What will happen to the Republican Party as time moves along and they lose more and more ground among the public on issues like same-sex marriage, LGBT rights and abortion? That is a serious question, and there is a war going on between the Social Conservatives and the Fiscal Conservatives within the party. Recently, former Senator Rick Santorum claimed that embracing same-sex marriage would doom the GOP, but his former rival for the GOP Nomination for the Presidency Fred Karger has a different view.
In an interview with Joseph Cotto, Karger believes that the only way in which the GOP will survive is if they embrace equality. Of course, someone from the Santorum wing of the party would point out that he would say that because he’s gay.
During the interview, Karger noted that the GOP is slowly coming around to supporting LGBT rights. He also noted that the electoral landscape is changing saying that “We are coming off electoral victories for marriage equality in Maine, Maryland, Minnesota, and Washington just last November. The Oregon Republican Party stripped anti-gay language from its 2012 party platform in a shift toward the political center. Illinois’ GOP Chairman Pat Brady recently came out for marriage equality. Illinois will soon have a legislative vote on the issue. I live for the day when the Republican National Committee helps lead the way toward equality for all Americans just as our first Republican president did 150 years ago.”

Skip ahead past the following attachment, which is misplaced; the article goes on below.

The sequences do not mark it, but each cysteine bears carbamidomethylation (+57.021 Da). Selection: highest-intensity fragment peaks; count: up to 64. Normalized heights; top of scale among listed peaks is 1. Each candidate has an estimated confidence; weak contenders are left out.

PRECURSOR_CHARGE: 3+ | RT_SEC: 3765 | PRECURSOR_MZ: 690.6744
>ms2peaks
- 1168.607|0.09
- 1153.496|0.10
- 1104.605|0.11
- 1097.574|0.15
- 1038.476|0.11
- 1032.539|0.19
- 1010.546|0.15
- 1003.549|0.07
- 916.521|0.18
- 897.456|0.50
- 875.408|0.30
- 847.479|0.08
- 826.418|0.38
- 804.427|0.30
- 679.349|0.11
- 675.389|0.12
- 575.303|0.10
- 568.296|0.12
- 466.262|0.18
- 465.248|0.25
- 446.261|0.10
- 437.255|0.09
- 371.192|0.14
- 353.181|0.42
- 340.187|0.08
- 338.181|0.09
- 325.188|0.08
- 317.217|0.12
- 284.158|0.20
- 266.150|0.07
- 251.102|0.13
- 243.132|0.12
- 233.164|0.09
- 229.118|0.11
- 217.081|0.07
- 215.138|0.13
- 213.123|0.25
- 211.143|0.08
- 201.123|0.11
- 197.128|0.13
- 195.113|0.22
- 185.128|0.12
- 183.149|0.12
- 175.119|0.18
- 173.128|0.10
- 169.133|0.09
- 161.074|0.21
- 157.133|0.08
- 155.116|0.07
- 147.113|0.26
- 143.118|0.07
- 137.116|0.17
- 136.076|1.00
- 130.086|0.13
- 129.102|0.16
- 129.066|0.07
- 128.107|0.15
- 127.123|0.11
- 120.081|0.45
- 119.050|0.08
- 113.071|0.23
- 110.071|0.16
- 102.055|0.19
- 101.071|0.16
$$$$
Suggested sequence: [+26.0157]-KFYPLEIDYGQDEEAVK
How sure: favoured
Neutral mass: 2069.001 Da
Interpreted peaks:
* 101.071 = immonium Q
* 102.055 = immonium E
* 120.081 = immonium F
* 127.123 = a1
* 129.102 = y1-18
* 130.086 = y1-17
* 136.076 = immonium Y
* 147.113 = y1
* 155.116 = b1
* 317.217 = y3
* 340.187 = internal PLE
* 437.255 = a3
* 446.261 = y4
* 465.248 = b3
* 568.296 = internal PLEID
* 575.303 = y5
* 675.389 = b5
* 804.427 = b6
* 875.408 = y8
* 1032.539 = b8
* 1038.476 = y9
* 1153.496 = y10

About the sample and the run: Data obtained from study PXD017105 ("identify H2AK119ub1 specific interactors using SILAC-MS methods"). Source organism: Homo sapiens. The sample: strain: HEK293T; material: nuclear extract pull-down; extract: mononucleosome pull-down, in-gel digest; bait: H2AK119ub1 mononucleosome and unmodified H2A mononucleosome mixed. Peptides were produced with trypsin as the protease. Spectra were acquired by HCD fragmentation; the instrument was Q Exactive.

Of course, Karger noted the reality facing the Party. He stated that “The problem that the Party is now facing is that so many reasonable, mainstream Republicans have left the Party that the primaries are now dominated by the far right.” While Karger noted that in relation to the Religious Right, but the Party is now dominated by not only the Religious Right, but radical fiscal conservatives.
Karger did praise the libertarianism that has been brought into the GOP by Ron Paul, unfortunately he failed to note that this has not been continued by Paul’s son Rand who has come out in opposition to same-sex marriage.
During the interview, this interaction occurred:
Cotto: Many believe that if the Republican Party becomes more socially tolerant, it could lose some elections as fundamentalist Christian voters might stay home. However, tolerance does seem necessary if the support of younger voters is wanted. What do you think about this seeming problem?
Karger: Republican leaders got a loud wakeup call last November 6th with the trouncing that Mitt Romney took against a weakened President Obama. Change is happening albeit all too slowly for many of us. Party leaders and elected officials will have to alter their ways. We cannot afford to drive away an entire generation of younger voters if we expect to survive as a political party.